In my “business calculus class”, we were studying implicit differentiation.
We had a problem:
I showed them three ways to do the problem, all of which yield different looking answers:
Differentiate both sides: which yields:
Method 2: do directly:
This leads to
Of course that looks different; but we can always solve for and do it directly:
which yields which yields the easy solution:
Now one can check that all three solutions are in fact equal on the domain
But here is the question that came to mind: in the first two methods we had two different two variable equations:
So what does this mean for ? Is it uniquely determined?
of course it is: what we really have is whose solution IS uniquely determined on an open rectangle so long as and are continuous and and are continuous also. 🙂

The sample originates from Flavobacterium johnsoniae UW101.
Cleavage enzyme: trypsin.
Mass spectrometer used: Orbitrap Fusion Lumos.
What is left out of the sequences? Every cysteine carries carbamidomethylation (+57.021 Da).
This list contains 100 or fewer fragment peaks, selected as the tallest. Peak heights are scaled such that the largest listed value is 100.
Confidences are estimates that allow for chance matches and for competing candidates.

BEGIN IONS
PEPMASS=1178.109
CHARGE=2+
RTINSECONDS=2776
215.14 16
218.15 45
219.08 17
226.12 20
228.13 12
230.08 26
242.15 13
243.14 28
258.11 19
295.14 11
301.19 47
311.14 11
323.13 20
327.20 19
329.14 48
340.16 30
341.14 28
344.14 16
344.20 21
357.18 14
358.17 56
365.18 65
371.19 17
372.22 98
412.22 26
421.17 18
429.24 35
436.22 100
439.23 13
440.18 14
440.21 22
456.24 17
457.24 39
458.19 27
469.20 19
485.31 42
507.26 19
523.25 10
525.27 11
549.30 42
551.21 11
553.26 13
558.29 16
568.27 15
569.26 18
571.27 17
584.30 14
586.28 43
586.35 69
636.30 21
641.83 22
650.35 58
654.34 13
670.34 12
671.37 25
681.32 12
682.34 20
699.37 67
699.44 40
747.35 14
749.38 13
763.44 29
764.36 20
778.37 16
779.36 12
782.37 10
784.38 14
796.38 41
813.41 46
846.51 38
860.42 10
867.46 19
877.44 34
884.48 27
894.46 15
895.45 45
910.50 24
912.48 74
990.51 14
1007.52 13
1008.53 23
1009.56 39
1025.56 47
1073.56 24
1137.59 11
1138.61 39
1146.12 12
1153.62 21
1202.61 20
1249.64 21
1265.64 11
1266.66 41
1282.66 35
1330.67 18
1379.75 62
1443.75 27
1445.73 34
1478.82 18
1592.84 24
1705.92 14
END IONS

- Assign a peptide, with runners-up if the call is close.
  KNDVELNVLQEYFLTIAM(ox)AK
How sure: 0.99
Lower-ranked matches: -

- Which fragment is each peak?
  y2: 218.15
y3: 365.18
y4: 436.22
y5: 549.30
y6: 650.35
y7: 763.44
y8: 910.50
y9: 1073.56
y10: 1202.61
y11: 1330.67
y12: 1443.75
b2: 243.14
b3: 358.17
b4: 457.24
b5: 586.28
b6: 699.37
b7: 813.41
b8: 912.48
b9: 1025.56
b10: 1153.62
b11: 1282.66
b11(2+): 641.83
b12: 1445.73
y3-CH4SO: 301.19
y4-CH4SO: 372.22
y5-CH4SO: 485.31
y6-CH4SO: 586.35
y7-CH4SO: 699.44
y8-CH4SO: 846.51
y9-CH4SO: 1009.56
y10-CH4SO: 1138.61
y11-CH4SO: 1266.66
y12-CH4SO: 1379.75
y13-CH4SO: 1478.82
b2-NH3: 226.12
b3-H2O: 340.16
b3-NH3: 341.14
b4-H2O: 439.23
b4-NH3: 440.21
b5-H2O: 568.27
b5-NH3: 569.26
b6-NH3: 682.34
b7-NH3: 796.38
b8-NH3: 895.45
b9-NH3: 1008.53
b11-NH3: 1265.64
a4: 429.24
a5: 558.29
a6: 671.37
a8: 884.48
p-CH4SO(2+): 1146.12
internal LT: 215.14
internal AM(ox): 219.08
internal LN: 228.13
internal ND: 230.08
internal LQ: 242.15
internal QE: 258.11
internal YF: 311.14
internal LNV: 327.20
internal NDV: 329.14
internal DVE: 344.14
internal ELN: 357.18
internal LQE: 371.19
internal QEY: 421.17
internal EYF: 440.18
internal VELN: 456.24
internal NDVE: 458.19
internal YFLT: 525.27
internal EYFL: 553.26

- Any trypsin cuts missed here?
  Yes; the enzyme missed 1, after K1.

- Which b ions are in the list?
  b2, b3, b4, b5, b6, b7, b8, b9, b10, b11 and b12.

But I didn’t realize that until I took my morning swim. 🙂
This is the value of talking to a friend who knows what he/she is doing: I was reminded that means that and indeed have unique solutions that have the same slope at a common point, but with just this there is no reason that the solutions coincide over a whole interval (at least without some other condition).
So we have something to think about and to explore; I don’t like being wrong but I love having stuff to think about!
Now, of course, we have “different” differential equations with the same solution; yes, there is a theory for that. I’ve got some reading to do!